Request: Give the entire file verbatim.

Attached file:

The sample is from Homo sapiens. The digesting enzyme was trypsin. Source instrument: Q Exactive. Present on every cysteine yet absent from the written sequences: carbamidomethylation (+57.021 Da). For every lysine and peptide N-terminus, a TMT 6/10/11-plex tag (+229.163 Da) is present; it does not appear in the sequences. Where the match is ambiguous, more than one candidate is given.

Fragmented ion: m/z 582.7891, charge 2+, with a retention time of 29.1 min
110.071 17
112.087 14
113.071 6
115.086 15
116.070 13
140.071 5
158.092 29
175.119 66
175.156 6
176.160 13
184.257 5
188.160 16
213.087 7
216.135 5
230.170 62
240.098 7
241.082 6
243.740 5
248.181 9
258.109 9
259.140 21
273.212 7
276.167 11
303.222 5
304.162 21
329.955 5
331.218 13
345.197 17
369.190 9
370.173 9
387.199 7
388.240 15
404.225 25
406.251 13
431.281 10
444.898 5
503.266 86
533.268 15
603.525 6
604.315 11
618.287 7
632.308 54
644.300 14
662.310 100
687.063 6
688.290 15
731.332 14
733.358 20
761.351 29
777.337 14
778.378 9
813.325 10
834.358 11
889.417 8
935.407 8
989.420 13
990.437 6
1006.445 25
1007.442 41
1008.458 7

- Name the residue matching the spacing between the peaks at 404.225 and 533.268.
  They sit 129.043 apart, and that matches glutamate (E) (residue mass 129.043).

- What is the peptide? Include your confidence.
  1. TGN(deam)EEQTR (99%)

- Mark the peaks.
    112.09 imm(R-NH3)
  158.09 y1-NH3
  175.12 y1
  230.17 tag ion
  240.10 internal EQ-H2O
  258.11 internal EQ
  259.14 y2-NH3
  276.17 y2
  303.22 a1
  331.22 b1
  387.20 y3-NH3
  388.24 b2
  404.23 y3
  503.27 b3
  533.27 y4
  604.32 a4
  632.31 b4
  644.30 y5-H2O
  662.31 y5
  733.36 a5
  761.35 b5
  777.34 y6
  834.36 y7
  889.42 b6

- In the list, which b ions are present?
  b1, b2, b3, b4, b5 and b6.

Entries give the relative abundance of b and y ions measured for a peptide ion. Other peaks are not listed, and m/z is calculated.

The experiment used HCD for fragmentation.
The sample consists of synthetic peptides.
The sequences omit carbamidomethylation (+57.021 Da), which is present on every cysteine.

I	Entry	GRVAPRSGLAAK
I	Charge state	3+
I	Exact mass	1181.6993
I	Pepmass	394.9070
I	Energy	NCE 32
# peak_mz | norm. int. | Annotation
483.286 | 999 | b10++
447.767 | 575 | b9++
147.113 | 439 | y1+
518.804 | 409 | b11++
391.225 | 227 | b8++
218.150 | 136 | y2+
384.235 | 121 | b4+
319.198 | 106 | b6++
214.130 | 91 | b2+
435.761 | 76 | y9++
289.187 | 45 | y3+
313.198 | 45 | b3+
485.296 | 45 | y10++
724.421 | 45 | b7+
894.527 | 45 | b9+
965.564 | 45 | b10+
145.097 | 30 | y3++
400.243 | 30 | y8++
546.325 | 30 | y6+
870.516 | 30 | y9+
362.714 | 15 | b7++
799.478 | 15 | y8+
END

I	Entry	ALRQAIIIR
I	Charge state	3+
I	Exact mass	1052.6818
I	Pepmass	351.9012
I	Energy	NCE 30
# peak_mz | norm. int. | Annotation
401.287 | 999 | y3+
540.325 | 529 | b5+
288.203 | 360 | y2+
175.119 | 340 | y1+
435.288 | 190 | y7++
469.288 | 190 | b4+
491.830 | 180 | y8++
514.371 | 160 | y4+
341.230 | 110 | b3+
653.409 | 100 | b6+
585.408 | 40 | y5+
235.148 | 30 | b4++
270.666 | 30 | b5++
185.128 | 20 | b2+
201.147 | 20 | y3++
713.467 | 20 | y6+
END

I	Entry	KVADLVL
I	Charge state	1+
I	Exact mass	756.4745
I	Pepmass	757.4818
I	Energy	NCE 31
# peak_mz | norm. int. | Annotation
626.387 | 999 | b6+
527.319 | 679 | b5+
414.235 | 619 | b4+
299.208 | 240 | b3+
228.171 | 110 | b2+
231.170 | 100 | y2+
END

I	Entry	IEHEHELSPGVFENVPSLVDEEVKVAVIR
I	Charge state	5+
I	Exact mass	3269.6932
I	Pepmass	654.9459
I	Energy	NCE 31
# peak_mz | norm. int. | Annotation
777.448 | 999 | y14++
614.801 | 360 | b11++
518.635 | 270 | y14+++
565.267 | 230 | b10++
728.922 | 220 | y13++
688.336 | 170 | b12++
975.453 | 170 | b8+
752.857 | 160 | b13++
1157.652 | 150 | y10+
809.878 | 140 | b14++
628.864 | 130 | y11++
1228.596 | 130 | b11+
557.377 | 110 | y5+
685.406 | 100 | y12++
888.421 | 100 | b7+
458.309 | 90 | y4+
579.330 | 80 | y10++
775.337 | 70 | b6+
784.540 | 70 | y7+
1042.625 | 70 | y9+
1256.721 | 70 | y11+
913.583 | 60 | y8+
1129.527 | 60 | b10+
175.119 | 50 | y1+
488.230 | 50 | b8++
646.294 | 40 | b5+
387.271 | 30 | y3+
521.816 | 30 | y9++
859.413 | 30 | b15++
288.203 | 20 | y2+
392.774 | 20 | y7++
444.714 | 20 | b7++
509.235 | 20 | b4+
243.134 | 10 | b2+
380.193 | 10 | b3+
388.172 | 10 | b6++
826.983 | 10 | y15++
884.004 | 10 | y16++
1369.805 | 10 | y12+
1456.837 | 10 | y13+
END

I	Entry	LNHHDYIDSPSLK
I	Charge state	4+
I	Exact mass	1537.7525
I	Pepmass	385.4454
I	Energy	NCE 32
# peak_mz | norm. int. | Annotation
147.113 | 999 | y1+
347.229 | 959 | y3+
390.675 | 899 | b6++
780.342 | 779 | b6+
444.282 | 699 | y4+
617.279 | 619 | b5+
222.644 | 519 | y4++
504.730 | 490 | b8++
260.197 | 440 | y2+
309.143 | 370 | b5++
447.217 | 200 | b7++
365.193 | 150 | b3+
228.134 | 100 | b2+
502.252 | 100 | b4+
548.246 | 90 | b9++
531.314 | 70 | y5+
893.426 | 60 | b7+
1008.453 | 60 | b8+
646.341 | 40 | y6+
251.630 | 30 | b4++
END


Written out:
The sample is from Homo sapiens. The digesting enzyme was trypsin. Source instrument: Q Exactive. Present on every cysteine yet absent from the written sequences: carbamidomethylation (+57.021 Da). For every lysine and peptide N-terminus, a TMT 6/10/11-plex tag (+229.163 Da) is present; it does not appear in the sequences. Where the match is ambiguous, more than one candidate is given.

Fragmented ion: m/z 582.7891, charge 2+, with a retention time of 29.1 min
110.071 17
112.087 14
113.071 6
115.086 15
116.070 13
140.071 5
158.092 29
175.119 66
175.156 6
176.160 13
184.257 5
188.160 16
213.087 7
216.135 5
230.170 62
240.098 7
241.082 6
243.740 5
248.181 9
258.109 9
259.140 21
273.212 7
276.167 11
303.222 5
304.162 21
329.955 5
331.218 13
345.197 17
369.190 9
370.173 9
387.199 7
388.240 15
404.225 25
406.251 13
431.281 10
444.898 5
503.266 86
533.268 15
603.525 6
604.315 11
618.287 7
632.308 54
644.300 14
662.310 100
687.063 6
688.290 15
731.332 14
733.358 20
761.351 29
777.337 14
778.378 9
813.325 10
834.358 11
889.417 8
935.407 8
989.420 13
990.437 6
1006.445 25
1007.442 41
1008.458 7

- Name the residue matching the spacing between the peaks at 404.225 and 533.268.
  They sit 129.043 apart, and that matches glutamate (E) (residue mass 129.043).

- What is the peptide? Include your confidence.
  1. TGN(deam)EEQTR (99%)

- Mark the peaks.
    112.09 imm(R-NH3)
  158.09 y1-NH3
  175.12 y1
  230.17 tag ion
  240.10 internal EQ-H2O
  258.11 internal EQ
  259.14 y2-NH3
  276.17 y2
  303.22 a1
  331.22 b1
  387.20 y3-NH3
  388.24 b2
  404.23 y3
  503.27 b3
  533.27 y4
  604.32 a4
  632.31 b4
  644.30 y5-H2O
  662.31 y5
  733.36 a5
  761.35 b5
  777.34 y6
  834.36 y7
  889.42 b6

- In the list, which b ions are present?
  b1, b2, b3, b4, b5 and b6.

Entries give the relative abundance of b and y ions measured for a peptide ion. Other peaks are not listed, and m/z is calculated.

The experiment used HCD for fragmentation.
The sample consists of synthetic peptides.
The sequences omit carbamidomethylation (+57.021 Da), which is present on every cysteine.

I	Entry	GRVAPRSGLAAK
I	Charge state	3+
I	Exact mass	1181.6993
I	Pepmass	394.9070
I	Energy	NCE 32
# peak_mz | norm. int. | Annotation
483.286 | 999 | b10++
447.767 | 575 | b9++
147.113 | 439 | y1+
518.804 | 409 | b11++
391.225 | 227 | b8++
218.150 | 136 | y2+
384.235 | 121 | b4+
319.198 | 106 | b6++
214.130 | 91 | b2+
435.761 | 76 | y9++
289.187 | 45 | y3+
313.198 | 45 | b3+
485.296 | 45 | y10++
724.421 | 45 | b7+
894.527 | 45 | b9+
965.564 | 45 | b10+
145.097 | 30 | y3++
400.243 | 30 | y8++
546.325 | 30 | y6+
870.516 | 30 | y9+
362.714 | 15 | b7++
799.478 | 15 | y8+
END

I	Entry	ALRQAIIIR
I	Charge state	3+
I	Exact mass	1052.6818
I	Pepmass	351.9012
I	Energy	NCE 30
# peak_mz | norm. int. | Annotation
401.287 | 999 | y3+
540.325 | 529 | b5+
288.203 | 360 | y2+
175.119 | 340 | y1+
435.288 | 190 | y7++
469.288 | 190 | b4+
491.830 | 180 | y8++
514.371 | 160 | y4+
341.230 | 110 | b3+
653.409 | 100 | b6+
585.408 | 40 | y5+
235.148 | 30 | b4++
270.666 | 30 | b5++
185.128 | 20 | b2+
201.147 | 20 | y3++
713.467 | 20 | y6+
END

I	Entry	KVADLVL
I	Charge state	1+
I	Exact mass	756.4745
I	Pepmass	757.4818
I	Energy	NCE 31
# peak_mz | norm. int. | Annotation
626.387 | 999 | b6+
527.319 | 679 | b5+
414.235 | 619 | b4+
299.208 | 240 | b3+
228.171 | 110 | b2+
231.170 | 100 | y2+
END

I	Entry	IEHEHELSPGVFENVPSLVDEEVKVAVIR
I	Charge state	5+
I	Exact mass	3269.6932
I	Pepmass	654.9459
I	Energy	NCE 31
# peak_mz | norm. int. | Annotation
777.448 | 999 | y14++
614.801 | 360 | b11++
518.635 | 270 | y14+++
565.267 | 230 | b10++
728.922 | 220 | y13++
688.336 | 170 | b12++
975.453 | 170 | b8+
752.857 | 160 | b13++
1157.652 | 150 | y10+
809.878 | 140 | b14++
628.864 | 130 | y11++
1228.596 | 130 | b11+
557.377 | 110 | y5+
685.406 | 100 | y12++
888.421 | 100 | b7+
458.309 | 90 | y4+
579.330 | 80 | y10++
775.337 | 70 | b6+
784.540 | 70 | y7+
1042.625 | 70 | y9+
1256.721 | 70 | y11+
913.583 | 60 | y8+
1129.527 | 60 | b10+
175.119 | 50 | y1+
488.230 | 50 | b8++
646.294 | 40 | b5+
387.271 | 30 | y3+
521.816 | 30 | y9++
859.413 | 30 | b15++
288.203 | 20 | y2+
392.774 | 20 | y7++
444.714 | 20 | b7++
509.235 | 20 | b4+
243.134 | 10 | b2+
380.193 | 10 | b3+
388.172 | 10 | b6++
826.983 | 10 | y15++
884.004 | 10 | y16++
1369.805 | 10 | y12+
1456.837 | 10 | y13+
END

I	Entry	LNHHDYIDSPSLK
I	Charge state	4+
I	Exact mass	1537.7525
I	Pepmass	385.4454
I	Energy	NCE 32
# peak_mz | norm. int. | Annotation
147.113 | 999 | y1+
347.229 | 959 | y3+
390.675 | 899 | b6++
780.342 | 779 | b6+
444.282 | 699 | y4+
617.279 | 619 | b5+
222.644 | 519 | y4++
504.730 | 490 | b8++
260.197 | 440 | y2+
309.143 | 370 | b5++
447.217 | 200 | b7++
365.193 | 150 | b3+
228.134 | 100 | b2+
502.252 | 100 | b4+
548.246 | 90 | b9++
531.314 | 70 | y5+
893.426 | 60 | b7+
1008.453 | 60 | b8+
646.341 | 40 | y6+
251.630 | 30 | b4++
END